HOUSER v. WIDENOUR et al
MEMORANDUM ORDER granting #99 Motion to Dismiss for Failure to State a Claim. Plaintiff's claims against Major Pharmaceuticals and Rugby Laboratories are dismissed and those Defendants are dismissed from the case. Signed by Judge Arthur J. Schwab on 7/6/17. (eet)
IN THE UNITED STATES DISTRICT COURT
FOR THE WESTERN DISTRICT OF PENNSYLVANIA
WETZEL, et al.,
MEMORANDUM ORDER DISMISSING SUA SPONTE
DEFENDANTS MAJOR PHARMACEUTICALS AND
On March 8, 2017, Plaintiff filed an Amended Complaint in which the following two
defendants were named: “manufactures (sic) of Lubrisoft LOTION/ MAJOR
PHARMACEUTICAL” and “Manufacture of Rugby anti dandruff shampoo / Rugby
Laboratories.” (Doc. No. 56.) These defendants promptly filed a Motion to Dismiss (Doc. No.
99) contending that any claims against them should be dismissed because (i) Plaintiff has
suffered no injury-in-fact and his “future harm” claim is insufficient to establish standing and
(ii) a “fear of contracting claim” is not a valid claim under Pennsylvania law.1
Defendants’ arguments are well taken. As such, the Court will not order a response to the
motion to dismiss, but rather will dismiss Major Pharmaceuticals and Rugby Laboratories sua
sponte pursuant to the authority granted courts by 28 U.S.C.§§ 1915(e)(2) and 1915A.
Houser is a state prisoner who has been granted leave to proceed in this case in forma
pauperis (“IFP”) by Order of the Court. (Doc. No. 8.) This Court has a statutory responsibility,
In their motion to dismiss, Defendants explain that both Major Pharmaceuticals and Rugby
Laboratories are names under which The Harvard Drug Group, L.L.C. operates.
given that IFP status and the fact that Houser is a prisoner, to review the Amended Complaint to
determine if it states a valid claim for relief. The Court is required to identify cognizable claims
and to sua sponte dismiss any claim that is frivolous, malicious, fails to state a claim upon which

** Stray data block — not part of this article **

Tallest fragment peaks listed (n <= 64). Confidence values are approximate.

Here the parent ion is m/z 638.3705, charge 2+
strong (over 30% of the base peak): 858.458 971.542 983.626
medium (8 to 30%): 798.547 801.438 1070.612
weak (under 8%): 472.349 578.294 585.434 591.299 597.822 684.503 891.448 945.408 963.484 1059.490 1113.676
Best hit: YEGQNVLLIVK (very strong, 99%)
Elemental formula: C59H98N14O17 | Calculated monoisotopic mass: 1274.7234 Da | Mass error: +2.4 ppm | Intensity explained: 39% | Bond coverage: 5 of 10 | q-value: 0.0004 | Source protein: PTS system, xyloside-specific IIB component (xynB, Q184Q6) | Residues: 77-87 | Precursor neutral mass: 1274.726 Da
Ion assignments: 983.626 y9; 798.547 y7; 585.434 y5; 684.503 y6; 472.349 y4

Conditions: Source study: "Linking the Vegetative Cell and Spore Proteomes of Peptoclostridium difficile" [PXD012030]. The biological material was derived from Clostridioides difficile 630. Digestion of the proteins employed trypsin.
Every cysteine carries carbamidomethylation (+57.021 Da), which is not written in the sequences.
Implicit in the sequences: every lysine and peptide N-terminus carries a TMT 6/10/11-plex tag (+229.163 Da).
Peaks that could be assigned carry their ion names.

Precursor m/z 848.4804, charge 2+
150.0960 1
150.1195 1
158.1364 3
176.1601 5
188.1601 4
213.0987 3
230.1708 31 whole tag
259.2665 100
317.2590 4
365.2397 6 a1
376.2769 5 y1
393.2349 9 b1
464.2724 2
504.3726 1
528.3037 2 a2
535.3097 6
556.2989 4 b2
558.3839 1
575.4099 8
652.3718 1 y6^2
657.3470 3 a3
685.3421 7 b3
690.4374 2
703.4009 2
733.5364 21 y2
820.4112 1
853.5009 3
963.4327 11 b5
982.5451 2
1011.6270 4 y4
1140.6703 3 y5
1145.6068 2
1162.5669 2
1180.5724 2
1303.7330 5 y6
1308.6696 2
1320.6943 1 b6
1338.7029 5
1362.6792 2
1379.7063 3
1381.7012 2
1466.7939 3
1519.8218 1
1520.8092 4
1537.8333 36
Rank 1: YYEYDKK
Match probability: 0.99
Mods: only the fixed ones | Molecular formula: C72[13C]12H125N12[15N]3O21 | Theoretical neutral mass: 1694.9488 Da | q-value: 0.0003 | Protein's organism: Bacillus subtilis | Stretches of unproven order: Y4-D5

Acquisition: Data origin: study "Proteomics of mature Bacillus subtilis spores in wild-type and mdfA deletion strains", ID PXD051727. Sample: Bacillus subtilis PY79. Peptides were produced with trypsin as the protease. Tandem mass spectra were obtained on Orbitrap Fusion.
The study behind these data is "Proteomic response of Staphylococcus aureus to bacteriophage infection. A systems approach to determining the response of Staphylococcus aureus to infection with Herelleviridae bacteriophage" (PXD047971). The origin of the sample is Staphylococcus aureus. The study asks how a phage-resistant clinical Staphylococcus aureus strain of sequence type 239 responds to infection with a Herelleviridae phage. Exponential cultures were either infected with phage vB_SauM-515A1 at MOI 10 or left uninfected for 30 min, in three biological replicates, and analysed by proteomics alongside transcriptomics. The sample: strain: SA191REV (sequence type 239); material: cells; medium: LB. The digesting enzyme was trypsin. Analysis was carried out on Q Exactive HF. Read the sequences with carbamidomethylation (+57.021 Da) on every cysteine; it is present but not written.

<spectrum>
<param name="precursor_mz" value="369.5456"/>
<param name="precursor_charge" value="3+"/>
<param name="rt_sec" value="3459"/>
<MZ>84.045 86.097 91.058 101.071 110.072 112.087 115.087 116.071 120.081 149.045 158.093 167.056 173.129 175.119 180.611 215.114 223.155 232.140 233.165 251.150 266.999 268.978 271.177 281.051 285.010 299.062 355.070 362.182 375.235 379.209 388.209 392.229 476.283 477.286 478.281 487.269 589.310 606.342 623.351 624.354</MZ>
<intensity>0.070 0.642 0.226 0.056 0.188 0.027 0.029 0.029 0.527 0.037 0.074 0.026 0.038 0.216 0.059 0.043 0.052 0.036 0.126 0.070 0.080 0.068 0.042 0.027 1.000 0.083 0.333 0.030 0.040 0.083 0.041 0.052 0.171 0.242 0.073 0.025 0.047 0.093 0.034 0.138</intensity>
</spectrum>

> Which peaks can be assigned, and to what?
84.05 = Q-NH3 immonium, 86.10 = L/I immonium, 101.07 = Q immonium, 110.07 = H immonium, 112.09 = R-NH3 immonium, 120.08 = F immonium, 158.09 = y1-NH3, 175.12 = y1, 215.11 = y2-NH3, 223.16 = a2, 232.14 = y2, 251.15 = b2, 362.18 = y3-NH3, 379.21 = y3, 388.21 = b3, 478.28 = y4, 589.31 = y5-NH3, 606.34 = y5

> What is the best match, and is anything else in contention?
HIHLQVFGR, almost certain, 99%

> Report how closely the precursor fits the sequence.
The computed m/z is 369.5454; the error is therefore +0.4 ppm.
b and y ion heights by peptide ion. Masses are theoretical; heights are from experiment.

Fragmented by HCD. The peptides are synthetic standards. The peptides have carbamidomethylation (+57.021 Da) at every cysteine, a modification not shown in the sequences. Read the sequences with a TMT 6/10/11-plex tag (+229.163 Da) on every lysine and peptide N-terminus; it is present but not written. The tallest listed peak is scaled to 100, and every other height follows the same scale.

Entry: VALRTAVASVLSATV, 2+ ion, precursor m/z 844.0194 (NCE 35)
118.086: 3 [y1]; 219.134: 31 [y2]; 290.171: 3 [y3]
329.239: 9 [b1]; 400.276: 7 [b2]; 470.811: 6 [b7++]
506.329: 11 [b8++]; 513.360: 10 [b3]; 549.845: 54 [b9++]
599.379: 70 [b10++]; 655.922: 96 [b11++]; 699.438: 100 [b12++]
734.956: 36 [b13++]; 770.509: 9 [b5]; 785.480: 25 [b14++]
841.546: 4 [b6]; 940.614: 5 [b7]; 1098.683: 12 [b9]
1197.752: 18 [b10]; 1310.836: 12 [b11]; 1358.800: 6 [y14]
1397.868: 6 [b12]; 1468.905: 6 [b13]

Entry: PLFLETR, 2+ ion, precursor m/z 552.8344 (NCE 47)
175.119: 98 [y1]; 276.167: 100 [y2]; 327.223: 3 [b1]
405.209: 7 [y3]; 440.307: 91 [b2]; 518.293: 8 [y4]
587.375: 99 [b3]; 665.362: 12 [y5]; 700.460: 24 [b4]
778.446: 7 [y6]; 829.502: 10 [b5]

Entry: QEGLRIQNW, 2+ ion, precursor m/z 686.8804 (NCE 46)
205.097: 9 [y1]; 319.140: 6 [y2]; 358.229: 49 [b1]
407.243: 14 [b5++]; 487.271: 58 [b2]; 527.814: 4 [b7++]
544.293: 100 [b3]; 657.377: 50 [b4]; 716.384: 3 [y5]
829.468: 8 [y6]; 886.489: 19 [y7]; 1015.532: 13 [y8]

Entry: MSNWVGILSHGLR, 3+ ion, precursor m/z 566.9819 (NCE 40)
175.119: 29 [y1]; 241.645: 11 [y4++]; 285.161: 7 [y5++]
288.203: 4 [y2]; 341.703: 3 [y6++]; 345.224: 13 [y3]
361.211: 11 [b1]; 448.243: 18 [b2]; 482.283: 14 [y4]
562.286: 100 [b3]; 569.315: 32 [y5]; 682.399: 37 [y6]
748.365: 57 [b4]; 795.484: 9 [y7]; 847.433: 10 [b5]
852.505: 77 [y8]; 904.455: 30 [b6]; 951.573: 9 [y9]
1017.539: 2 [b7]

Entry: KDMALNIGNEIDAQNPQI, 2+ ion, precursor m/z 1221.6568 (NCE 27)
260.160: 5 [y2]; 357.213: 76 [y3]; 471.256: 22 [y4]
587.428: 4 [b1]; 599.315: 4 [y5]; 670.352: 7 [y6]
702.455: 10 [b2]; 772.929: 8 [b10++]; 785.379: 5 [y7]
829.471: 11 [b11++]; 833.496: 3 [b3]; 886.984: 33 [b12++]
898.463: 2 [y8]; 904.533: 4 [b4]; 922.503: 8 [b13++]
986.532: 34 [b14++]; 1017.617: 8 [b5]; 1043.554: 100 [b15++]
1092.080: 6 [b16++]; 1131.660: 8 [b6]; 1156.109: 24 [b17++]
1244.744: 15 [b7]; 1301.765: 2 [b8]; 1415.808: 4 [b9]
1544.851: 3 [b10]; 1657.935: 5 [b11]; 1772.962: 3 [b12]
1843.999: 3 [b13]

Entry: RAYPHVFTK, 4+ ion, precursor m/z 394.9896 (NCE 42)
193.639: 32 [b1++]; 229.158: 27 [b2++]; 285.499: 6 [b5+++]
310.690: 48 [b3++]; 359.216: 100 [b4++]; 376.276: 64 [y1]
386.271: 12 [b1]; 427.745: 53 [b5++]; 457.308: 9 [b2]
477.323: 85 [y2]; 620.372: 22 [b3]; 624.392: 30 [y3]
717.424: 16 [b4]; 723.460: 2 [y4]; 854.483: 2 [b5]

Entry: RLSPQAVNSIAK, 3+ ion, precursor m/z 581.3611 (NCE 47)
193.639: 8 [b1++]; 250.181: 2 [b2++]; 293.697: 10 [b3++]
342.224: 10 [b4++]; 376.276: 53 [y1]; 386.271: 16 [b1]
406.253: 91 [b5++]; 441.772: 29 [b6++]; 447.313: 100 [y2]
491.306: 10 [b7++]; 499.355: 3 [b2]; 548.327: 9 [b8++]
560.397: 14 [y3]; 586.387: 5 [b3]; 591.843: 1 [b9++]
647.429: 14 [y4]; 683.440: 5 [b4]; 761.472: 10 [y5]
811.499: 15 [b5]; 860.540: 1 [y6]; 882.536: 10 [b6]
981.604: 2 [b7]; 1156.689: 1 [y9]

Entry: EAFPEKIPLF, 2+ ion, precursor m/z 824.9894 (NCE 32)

relief may be granted, or seeks monetary relief from a defendant who is immune from such
relief. See 28 U.S.C. §§ 1915(e)(2)(B); 1915A(a).
Moreover, not only is a court permitted to sua sponte dismiss a complaint but it is
required to do so by the mandatory language of “the court shall dismiss” utilized by Section
1915(e)(2); see also 28 U.S.C. § 1915A(b) (“On review, the court shall identify cognizable
claims or dismiss the complaint, or any portion of the complaint, if the complaint . . . fails to
state a claim . . . .”). In performing a court’s mandated function of sua sponte reviewing
complaints under 28 U.S.C. §§ 1915(e) and 1915A, a federal district court applies the same
standard as applied to motions to dismiss under Federal Rule of Civil Procedure 12(b)(6). See,
e.g., Powell v. Hoover, 956 F. Supp. 565, 568 (M.D. Pa. 1997) (applying Rule 12(b)(6) standard
to claim dismissed under 28 U.S.C. § 1915(e)(2)(B)(ii)).
As has been explained to Houser on two prior occasions, (Doc. No. 53, Doc. No. 92),
Pennsylvania law is quite clear that a fear of contracting cancer is not a valid cause of action.
The Amended Complaint is void of any allegations that Houser has contracted cancer as a result
of his exposure to LUBRISKIN, or any other lotion or shampoo. As such, the allegations in the
Amended Complaint do not rise “above the speculative” level.
Under the pleadings
requirements of Twombly and Iqbal, Plaintiff’s claims against Major Pharmaceuticals and Rugby
Laboratories will be dismissed.
So ORDERED this 6th day of July, 2017.
s/ Arthur J. Schwab
Arthur J. Schwab
United States District Judge
175 Progress Drive
Waynesburg, PA 15370
(via U.S. First Class Mail)
all counsel of record
(via ECF electronic notification)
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